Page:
Chattanooga's innovative Geek Move program, which offers incentives for technologists to relocate there, works on a number of levels. Other aspiring technology centers would do well to pay attention.
A previous blog post touched on Chattanooga's efforts to jumpstart an entrepreneurial culture on the back of the city's 600-sq.mi. installation of fiber (see Location, Location and Fiber). Now let's get more particular about what the city is doing that others might emulate -- though it's easier said than done.
One unique aspect to Chattanooga is the collection of foundations that have as part of their mission enhancing the quality of life in the city. Several of the foundations sprang from Coca-Cola bottling fortunes established in the twentieth century. One of these, the Lyndhurst Foundation, has been instrumental in motivating, organizing, and funding the Geek Move program.
The program will award up to 10 incentives, totaling $11,250 each, to encourage skilled technology workers mow living more than 50 miles outside of the city to move their base of operations to Chattanooga. The main instrument in this incentive is a $10,000 forgivable second mortgage. The relocating geeks must buy a house in one of eight qualifying neighborhoods, and if they do so then a local bank will supply $10,000 at the closing. This second mortgage is forgiven over a 5-year period, rather like the vesting of stock options. There is also $1,250 to help with moving expenses.
The genius of this program is that, while it exists first and foremost to help improve and stabilize neighborhoods that are on the way back up as the city revitalizes, it simultaneously boosts the entrepreneurial and business culture of the city. And businesses that are looking for geeks to hire can register with Geek Move, and then anyone they hire receives priority consideration in the relocation program.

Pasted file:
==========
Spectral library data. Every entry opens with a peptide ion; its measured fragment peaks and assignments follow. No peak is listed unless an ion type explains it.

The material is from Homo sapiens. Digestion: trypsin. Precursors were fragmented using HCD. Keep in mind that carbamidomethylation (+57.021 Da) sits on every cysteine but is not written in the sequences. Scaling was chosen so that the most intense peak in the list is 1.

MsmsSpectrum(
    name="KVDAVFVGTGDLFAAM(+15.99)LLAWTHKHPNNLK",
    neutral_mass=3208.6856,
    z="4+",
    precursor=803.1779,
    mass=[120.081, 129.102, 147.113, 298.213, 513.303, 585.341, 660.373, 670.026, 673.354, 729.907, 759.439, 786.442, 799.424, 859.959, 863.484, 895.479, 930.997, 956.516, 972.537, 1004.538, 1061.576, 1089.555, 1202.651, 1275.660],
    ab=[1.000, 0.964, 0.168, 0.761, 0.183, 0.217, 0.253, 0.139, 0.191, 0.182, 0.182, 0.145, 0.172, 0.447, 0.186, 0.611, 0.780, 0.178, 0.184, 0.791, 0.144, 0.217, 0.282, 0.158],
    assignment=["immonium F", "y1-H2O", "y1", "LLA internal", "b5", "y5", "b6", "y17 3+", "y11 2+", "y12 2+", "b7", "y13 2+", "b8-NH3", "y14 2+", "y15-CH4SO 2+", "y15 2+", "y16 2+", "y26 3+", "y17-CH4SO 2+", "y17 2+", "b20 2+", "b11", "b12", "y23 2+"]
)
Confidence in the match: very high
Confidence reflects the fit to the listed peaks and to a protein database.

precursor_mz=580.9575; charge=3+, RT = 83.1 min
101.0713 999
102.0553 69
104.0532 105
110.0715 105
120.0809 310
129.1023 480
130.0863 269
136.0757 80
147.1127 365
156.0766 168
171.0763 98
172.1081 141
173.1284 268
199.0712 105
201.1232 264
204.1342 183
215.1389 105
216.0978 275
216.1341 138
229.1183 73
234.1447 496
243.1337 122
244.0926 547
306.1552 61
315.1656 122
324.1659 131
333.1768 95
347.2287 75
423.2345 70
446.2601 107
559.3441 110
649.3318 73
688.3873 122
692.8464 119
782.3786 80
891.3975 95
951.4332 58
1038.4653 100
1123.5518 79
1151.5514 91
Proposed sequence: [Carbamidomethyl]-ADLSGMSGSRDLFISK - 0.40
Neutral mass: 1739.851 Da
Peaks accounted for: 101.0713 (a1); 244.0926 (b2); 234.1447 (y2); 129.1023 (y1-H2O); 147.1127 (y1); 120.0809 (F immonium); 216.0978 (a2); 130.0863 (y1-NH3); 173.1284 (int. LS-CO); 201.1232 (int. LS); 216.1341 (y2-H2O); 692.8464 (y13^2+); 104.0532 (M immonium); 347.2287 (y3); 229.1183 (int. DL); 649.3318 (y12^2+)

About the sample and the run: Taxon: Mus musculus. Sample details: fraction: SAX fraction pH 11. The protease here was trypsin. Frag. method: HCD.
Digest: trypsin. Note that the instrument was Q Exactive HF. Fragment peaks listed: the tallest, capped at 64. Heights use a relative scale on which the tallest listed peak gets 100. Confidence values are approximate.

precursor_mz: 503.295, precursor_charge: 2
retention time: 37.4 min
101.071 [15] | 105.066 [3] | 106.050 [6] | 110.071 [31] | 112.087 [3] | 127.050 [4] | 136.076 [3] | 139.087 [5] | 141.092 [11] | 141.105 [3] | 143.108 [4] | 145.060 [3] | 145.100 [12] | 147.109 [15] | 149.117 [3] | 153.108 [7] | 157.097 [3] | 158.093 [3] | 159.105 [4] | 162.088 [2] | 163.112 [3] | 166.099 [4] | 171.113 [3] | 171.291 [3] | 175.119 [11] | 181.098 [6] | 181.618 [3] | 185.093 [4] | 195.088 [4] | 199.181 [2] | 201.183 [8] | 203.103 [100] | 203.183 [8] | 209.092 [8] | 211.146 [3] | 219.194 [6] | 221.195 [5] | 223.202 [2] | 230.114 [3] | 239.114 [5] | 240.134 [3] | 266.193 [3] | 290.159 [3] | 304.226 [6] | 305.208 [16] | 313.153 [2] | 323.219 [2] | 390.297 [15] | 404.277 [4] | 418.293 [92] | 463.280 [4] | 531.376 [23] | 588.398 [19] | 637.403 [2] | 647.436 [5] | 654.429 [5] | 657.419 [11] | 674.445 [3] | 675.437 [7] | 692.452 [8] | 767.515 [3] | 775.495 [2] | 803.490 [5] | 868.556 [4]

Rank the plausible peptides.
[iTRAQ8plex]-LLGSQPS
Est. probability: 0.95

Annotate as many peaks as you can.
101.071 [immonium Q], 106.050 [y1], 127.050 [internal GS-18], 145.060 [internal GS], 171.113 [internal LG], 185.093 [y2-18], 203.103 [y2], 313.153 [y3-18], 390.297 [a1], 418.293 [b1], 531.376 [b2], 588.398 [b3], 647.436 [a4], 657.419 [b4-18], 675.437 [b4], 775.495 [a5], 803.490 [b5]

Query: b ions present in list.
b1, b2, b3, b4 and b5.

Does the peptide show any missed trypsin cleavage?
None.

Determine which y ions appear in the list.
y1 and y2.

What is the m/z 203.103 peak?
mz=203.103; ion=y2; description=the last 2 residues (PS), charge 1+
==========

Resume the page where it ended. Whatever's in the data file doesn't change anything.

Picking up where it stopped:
I spoke with Sarah Morgan, the program officer at the Lyndhurst Foundation responsible for Geek Move. She said that the program has been running for 6 months on and off, and had attracted serious interest from "eight or nine" geeks, two of whom are looking in the designated neighborhoods for housing now.
What interested me most of all about the program was its long-horizon thinking. Geek Move is not the first such program Lyndhurst has sponsored using the forgivable mortgage instrument. Earlier programs, going back decades, tried to entice policemen, firefighters, artists, and teachers to relocate to Chattanooga. (All but the one for teachers enjoyed some success, Morgan told me. It turns out that teachers don't particularly want to live in close proximity to their schools.)
The foundations and The Gig (as boosters call the fiber infrastructure) are among the "unfair advantages" Chattanooga is working to exploit. Perhaps the most important advantage, and the hardest to emulate, is a singular alignment of purpose among city, county, and state governments; non-profits; businesses and the Chamber of Commerce; VCs and angel investors; and EPB, the agency that owns the fiber. In last week's Demo Day (see Three Geek Teams Claim Gig Tank Awards), the city demonstrated that alignment for over 500 invited guests from around the country and the world, as student and entrepreneur teams showcased their ideas about what gigabit connectivity is good for.
Any city or region desirous of growing an entrepreneurial culture would do well to study how Chattanooga is attracting its geeks, and follow that example to the extent they can.